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Qatar strikes LNG deal with Germany

DW, 29 Nov 2022
The deal struck with QatarEnergy is set to go into effect in 2026 and last 15 years. Berlin is seeking to replace Russian gas, which used to cover over one half of Germany's annual supply.
Qatar's state-owned oil and gas company has agreed to send Germany two million tons of liquefied natural gas (LNG) a year, QatarEnergy's CEO said on Tuesday.

Germany consumes around 100 billion cubic meters of natural gas annually, a little over half of which had been coming from Russia. The deal struck with QatarEnergy covers around 2.7 billion cubic meters per year.

Qatar aims to "contribute to efforts to support energy security in Germany and Europe", Energy Minister and QatarEnergy CEO Saad Sherida al-Kaabi. "Germany represents the largest gas market in Europe ... and we are committed to support its energy security," Saad al-Kaabi.

What do we know about the deal?
The gas will arrive from Ras Laffan in Qatar to Germany's LNG terminal of Brunsbüttel in the northern state of Schleswig-Holstein. Gas will be sold to the US company Conoco Phillips, which will deliver it to Germany. Supply is set to begin in 2026, and will continue for at least 15 years. China, Japan and South Korea are currently the main market for Qatar's gas. Last week, Doha struck a 27-year agreement to ship four million tons of LNG a year to China. Negotiations between Berlin and Doha had previously struggled as Germany was reticent to sign a long-term gas deal. German Economy Minister Robert Habeck said that although Berlin would have nothing against signing a deal that lasts 20 years or more, companies have to be "aware of Germany's long-term climate goals."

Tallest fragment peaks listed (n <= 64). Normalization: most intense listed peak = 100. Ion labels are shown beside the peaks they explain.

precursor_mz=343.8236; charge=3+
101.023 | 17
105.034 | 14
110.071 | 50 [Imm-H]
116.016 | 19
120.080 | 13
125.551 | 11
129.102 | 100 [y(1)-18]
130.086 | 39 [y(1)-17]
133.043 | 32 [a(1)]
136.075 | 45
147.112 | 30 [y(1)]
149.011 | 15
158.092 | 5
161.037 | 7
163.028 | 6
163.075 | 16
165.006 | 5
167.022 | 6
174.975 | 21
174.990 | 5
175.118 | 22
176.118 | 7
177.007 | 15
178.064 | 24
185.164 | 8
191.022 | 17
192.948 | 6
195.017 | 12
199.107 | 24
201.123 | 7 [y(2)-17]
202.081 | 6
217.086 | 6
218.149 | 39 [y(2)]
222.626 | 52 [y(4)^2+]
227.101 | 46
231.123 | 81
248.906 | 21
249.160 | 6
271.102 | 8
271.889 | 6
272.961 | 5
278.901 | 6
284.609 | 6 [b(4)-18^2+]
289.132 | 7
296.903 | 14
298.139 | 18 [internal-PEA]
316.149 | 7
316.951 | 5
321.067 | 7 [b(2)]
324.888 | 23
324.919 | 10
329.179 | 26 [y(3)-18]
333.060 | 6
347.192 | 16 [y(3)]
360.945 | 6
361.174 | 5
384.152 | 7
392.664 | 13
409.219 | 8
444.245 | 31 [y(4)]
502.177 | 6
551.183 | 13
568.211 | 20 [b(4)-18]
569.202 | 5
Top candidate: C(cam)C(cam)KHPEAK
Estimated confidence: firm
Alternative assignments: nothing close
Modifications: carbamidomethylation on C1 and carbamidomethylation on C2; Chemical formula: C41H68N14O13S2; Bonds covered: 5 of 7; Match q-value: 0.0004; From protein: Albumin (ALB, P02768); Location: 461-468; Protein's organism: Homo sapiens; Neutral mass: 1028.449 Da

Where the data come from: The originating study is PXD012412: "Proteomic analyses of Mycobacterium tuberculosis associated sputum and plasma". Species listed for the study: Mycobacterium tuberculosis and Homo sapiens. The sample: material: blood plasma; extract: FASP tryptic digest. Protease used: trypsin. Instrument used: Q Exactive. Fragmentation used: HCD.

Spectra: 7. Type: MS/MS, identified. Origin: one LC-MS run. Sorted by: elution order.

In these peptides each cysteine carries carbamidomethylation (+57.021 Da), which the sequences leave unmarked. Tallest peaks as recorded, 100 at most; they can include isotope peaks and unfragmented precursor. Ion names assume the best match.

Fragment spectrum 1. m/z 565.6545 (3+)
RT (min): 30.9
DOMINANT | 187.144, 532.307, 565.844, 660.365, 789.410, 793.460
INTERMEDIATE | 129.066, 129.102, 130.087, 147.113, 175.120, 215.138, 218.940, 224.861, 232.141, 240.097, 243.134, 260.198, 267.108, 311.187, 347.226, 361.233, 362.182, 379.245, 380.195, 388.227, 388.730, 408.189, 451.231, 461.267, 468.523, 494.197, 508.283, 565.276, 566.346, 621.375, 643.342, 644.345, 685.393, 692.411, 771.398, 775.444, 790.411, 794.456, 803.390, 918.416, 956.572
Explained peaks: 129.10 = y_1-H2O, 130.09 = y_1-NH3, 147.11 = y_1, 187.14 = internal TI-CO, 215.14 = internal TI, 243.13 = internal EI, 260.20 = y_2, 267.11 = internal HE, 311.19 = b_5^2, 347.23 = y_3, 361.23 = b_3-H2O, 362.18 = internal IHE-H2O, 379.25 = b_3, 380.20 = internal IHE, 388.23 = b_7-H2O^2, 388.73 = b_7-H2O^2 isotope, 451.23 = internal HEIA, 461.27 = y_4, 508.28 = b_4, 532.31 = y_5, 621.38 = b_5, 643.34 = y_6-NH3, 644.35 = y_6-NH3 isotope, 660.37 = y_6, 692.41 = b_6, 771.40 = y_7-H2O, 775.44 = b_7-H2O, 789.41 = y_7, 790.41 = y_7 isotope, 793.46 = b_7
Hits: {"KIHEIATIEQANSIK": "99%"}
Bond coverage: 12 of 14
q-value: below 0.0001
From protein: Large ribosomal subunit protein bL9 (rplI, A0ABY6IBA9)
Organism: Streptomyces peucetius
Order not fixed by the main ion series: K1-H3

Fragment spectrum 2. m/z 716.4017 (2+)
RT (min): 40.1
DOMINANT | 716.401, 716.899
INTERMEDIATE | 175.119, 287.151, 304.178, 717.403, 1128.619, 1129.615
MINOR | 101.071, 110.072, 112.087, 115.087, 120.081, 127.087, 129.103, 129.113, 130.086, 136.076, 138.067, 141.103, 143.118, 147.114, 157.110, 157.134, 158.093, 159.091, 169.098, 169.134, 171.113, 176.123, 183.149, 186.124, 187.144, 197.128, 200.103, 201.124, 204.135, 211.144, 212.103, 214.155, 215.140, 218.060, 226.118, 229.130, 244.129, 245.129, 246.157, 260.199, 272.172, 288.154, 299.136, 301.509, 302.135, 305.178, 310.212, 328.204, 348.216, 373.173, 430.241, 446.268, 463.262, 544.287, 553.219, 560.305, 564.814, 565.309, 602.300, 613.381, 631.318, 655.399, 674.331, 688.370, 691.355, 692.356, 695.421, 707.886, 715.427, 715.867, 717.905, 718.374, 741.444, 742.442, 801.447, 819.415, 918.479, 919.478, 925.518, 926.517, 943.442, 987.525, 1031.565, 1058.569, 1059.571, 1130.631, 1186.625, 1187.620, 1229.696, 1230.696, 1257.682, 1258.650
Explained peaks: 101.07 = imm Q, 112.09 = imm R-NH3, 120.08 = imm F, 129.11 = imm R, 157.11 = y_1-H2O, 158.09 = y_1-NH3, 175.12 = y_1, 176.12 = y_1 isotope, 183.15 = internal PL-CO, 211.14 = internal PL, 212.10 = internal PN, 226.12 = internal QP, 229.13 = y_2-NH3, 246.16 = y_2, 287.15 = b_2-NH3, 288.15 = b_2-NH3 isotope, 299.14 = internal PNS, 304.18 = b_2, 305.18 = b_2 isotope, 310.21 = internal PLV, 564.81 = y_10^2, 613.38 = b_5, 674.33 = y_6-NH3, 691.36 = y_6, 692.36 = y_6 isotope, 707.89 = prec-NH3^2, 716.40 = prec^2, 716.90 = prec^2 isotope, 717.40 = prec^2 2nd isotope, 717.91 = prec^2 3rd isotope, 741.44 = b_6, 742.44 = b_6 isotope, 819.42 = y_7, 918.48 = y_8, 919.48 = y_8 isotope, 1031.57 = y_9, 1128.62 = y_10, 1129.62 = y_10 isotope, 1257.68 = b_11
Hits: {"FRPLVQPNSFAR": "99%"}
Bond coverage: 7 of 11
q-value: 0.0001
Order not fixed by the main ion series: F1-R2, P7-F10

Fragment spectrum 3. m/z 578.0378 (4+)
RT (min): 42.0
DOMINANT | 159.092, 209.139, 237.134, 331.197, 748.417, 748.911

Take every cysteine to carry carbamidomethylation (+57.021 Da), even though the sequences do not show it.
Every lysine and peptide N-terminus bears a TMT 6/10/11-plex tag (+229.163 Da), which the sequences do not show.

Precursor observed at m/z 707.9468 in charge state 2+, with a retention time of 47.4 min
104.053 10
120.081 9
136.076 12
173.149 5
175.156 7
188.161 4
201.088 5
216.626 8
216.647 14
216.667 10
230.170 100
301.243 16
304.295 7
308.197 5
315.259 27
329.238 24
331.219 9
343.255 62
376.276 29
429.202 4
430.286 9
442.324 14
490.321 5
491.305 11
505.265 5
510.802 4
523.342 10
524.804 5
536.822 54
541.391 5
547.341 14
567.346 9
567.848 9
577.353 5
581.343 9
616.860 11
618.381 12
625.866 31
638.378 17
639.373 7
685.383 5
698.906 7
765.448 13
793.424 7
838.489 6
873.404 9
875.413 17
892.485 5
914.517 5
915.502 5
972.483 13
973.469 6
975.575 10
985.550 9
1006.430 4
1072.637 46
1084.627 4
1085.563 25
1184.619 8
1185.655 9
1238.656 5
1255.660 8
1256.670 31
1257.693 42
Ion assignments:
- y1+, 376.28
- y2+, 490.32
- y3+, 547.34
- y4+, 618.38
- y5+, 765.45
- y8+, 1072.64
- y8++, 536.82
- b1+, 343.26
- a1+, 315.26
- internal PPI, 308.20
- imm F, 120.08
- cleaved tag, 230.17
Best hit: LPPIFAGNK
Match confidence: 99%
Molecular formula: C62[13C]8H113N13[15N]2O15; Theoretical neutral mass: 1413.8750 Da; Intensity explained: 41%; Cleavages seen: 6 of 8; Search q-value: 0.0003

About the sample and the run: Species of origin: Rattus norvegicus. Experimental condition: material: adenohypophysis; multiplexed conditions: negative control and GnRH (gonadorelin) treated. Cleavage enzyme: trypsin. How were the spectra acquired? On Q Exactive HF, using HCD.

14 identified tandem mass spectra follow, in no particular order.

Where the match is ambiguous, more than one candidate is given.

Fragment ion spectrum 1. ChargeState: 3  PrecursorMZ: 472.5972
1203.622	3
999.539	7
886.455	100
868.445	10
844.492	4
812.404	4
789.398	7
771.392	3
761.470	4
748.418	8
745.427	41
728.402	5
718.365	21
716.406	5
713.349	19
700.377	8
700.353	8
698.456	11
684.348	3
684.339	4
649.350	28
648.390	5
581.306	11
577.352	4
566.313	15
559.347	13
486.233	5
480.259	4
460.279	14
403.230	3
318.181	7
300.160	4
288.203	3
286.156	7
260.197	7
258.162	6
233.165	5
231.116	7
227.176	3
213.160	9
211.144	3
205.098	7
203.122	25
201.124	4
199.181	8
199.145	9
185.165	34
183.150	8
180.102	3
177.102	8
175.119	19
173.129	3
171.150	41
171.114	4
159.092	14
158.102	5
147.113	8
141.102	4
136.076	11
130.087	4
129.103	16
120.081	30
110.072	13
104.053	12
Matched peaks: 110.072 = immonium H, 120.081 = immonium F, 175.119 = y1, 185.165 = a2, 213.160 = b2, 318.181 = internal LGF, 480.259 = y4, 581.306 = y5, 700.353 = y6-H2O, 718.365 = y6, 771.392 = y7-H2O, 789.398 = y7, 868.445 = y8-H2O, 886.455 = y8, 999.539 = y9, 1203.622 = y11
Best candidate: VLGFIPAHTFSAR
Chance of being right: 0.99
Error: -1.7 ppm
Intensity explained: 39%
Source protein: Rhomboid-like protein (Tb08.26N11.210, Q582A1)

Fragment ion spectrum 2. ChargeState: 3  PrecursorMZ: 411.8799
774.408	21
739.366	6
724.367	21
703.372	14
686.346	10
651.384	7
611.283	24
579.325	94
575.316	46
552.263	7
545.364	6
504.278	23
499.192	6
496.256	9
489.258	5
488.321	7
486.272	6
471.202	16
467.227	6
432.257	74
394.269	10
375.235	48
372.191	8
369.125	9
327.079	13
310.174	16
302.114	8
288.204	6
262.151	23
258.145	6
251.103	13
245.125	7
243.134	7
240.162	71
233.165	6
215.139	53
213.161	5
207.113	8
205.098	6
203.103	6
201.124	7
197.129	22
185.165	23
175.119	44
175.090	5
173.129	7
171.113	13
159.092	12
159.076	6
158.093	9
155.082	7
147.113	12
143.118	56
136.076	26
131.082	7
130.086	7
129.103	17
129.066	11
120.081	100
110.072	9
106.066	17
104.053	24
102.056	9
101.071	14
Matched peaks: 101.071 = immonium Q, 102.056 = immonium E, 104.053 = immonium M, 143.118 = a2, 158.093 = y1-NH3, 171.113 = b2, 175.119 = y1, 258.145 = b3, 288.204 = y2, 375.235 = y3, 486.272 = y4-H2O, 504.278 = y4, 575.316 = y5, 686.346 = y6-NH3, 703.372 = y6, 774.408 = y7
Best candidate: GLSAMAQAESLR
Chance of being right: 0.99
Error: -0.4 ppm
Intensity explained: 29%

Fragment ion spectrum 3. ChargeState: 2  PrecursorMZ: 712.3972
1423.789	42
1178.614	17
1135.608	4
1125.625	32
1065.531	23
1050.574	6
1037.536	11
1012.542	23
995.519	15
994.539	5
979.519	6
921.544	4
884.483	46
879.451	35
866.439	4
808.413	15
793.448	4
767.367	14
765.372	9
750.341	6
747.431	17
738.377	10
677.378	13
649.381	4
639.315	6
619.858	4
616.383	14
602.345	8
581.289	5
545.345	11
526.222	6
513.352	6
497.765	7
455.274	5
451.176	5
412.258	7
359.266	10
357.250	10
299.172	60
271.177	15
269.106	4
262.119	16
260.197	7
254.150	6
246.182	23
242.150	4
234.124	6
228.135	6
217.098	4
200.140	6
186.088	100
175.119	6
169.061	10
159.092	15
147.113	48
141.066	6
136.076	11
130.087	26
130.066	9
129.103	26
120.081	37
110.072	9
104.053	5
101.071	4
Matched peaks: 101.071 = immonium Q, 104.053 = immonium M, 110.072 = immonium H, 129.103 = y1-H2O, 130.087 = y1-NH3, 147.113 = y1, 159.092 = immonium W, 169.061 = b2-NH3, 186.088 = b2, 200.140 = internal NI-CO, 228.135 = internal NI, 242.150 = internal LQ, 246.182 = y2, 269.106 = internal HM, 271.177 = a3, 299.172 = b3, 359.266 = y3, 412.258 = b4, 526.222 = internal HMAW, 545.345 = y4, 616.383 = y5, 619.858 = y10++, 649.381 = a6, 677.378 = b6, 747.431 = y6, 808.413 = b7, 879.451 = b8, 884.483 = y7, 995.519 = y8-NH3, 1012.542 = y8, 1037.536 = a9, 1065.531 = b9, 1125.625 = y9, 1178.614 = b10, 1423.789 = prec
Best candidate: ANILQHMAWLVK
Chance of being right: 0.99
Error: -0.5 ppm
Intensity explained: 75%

Why is Germany importing Qatari gas?
Moscow has slashed gas supplies to European countries over their support for Kyiv following Russia's invasion of Ukraine. Germany, once a major importer, hasn't received any Russian gas since August.

The country is building five LNG terminals in order to replace Russian supplies. Currently, much of Germany's gas supply comes from or via Norway, the Netherlands and Belgium. Berlin has also temporarily reactivated old oil- and coal-fired power stations and extended the life of the country's last three nuclear power plants.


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